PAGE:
There is nothing that we can do to prevent a febrile seizure. Giving Tylenol or Advil will treat the fever but will not prevent a child from having a febrile seizure.2 Likewise cooling your child in a cool bath or with wet towels will not prevent a seizure.24 All we can do is remember that a febrile seizure is benign. It is scary but nothing to worry about. It causes no long term effect. It is a normal event for a small percentage of children who have a febrile seizure and they will outgrow it.124

Treatment
There is no treatment or investigations required for a febrile seizure.234  I am not saying that you should not call and ambulance or go to the hospital. I am saying that if the seizure is truly a febrile seizure then your child will be fine. The doctor at the hospital will reassure you but they will not generally do blood work, CT scans or any other investigations. The exception to this is if the child has a febrile seizure lasting more than 15 minutes or they cannot determine the cause of the fever.  In these very rare cases more medical investigations will be ordered by the doctor.

So, if your child has a febrile seizure take a deep breath and be reassured that they, in overwhelming likelihood, will be absolutely fine. Call 9-1-1 immediately. Make sure that the lights are on so that we can locate your house number. Unlock the front door so that we can get in. Record the time that the seizure starts and stops. Keep your child safe and do not put anything in their mouth or hold their arms or legs down. Protect their head and let the seizure happen. Get a bag ready to go with you to the hospital including toys, diapers, wipes, drinks, and snacks. Don’t forget your child’s health card and medicines.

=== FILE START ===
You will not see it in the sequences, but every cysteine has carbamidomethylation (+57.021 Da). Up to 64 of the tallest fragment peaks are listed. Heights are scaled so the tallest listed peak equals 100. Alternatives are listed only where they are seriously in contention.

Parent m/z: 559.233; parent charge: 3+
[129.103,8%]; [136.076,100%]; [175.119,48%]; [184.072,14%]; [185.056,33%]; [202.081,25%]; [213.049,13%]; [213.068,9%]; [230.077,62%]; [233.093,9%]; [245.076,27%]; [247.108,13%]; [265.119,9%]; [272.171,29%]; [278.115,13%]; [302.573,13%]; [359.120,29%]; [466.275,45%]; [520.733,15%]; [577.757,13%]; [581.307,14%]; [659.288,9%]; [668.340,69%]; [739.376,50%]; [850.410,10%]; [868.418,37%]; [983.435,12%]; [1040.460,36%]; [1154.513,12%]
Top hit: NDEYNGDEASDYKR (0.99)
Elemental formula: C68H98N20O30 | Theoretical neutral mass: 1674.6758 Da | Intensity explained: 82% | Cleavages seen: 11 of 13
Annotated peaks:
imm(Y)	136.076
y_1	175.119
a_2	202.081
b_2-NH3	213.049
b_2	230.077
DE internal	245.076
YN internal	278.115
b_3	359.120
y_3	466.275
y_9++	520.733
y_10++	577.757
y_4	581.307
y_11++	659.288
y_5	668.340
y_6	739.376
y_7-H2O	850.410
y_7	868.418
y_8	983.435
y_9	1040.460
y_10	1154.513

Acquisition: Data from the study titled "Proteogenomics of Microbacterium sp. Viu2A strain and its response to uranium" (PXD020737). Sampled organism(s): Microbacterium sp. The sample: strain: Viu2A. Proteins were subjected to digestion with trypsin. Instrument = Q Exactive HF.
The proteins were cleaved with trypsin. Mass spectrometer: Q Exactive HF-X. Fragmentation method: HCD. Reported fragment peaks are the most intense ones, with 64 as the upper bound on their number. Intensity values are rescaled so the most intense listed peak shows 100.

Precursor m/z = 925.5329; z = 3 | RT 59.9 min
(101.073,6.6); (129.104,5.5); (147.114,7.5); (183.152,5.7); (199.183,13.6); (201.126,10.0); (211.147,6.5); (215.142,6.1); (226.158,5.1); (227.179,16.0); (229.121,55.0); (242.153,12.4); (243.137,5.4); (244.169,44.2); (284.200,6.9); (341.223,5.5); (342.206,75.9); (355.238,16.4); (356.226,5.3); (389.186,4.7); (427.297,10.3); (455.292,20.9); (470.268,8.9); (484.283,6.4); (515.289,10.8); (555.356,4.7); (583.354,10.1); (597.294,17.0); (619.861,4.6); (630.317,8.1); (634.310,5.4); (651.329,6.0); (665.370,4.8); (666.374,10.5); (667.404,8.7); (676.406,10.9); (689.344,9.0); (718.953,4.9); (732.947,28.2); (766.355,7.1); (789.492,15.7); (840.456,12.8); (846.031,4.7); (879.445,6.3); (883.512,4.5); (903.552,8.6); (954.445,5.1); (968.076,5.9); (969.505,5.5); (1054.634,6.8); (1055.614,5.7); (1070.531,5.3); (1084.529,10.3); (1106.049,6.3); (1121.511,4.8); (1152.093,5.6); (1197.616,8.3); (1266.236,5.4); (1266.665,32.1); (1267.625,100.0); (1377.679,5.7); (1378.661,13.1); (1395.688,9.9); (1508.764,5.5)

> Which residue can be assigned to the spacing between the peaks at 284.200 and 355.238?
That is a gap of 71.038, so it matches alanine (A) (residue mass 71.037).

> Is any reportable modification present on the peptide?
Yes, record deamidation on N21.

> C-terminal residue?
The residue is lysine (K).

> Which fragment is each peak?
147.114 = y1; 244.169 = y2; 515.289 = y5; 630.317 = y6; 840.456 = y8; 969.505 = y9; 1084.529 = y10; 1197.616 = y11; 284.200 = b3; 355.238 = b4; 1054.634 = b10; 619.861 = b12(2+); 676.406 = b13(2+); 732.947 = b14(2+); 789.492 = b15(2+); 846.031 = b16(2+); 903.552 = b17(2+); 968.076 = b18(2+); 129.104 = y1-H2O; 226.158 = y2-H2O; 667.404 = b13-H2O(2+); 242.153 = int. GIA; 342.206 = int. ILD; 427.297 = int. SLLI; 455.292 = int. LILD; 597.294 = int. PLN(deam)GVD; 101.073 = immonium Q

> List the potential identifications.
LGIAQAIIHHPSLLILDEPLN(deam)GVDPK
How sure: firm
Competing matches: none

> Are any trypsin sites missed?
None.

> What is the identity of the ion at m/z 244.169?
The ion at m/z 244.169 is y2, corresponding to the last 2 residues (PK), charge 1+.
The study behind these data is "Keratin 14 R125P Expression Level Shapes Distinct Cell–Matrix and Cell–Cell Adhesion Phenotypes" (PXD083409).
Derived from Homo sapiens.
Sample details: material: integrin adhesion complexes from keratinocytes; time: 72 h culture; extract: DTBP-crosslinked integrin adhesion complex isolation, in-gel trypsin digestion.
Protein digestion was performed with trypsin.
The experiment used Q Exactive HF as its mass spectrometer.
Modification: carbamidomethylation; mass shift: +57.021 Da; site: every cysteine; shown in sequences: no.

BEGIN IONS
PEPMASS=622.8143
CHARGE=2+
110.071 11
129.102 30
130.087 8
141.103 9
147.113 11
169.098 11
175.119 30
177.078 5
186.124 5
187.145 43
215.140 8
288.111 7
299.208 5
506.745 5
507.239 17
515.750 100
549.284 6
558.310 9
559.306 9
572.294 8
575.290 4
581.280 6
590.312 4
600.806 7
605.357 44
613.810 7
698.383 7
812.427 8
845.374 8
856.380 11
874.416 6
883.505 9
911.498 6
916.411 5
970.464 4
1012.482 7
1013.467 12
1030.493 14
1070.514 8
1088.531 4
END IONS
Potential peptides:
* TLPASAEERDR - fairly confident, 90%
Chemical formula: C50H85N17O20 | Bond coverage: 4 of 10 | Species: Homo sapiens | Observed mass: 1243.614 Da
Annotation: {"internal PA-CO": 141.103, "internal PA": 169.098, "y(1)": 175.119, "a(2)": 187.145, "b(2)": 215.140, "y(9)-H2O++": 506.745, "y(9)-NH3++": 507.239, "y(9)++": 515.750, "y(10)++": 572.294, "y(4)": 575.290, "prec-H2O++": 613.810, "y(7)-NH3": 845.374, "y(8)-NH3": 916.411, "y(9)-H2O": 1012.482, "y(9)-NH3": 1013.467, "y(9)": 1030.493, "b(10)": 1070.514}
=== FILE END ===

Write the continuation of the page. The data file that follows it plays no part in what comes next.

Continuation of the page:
Of equal importance is the need for you and your family to prepare for emergencies. Take a first aid and/or CPR course. Practice these life saving skills. Know your emergency number and educate your family on how to get help.

References
1. CHEO. (n.d.). Febrile Seizure. Retrieved 01 12, 2016, from CHEO:  http://www.cheo.on.ca/en/febrile-seizure
2. Patel, N., Ram, D., Swiderska, N., Mewasingh, L. D., Newton , R. W., & Offringa, M. (2015, 08 18). Febrile seizures. British Medical Journal, 351 (Online).
3. Khair, A. M., & Elmagrabi, D. (2015). Febrile seizures and febrile seizure syndromes: An updated overview of old and current knowledge. Neurology Research International, 2015.
4. Shellhaas , R., & Engel Jr, J. (2014, 01 24). Febrile seizures. Neurology Medlink.

About the Author
Robbie Ichelson is the Chief Learning Officer and Director of canaPHEM which provides authentic prehospital education including first aid and CPR to families, workplaces, and organizations throughout the GTA. He practiced paramedicine as an advanced care paramedic for over 20 years in urban, suburban and rural Ontario.  During his time as a paramedic, he has educated and mentored many paramedics through all phases of their initial and ongoing education. Robbie is also a researcher focusing on prehospital sepsis identification and management by paramedics. He lives in Whitby with his wife and four children ranging in age from 4 – 16. You can contact Robbie at info@canaphem.ca or by visiting his companies website: www.canaphem.ca.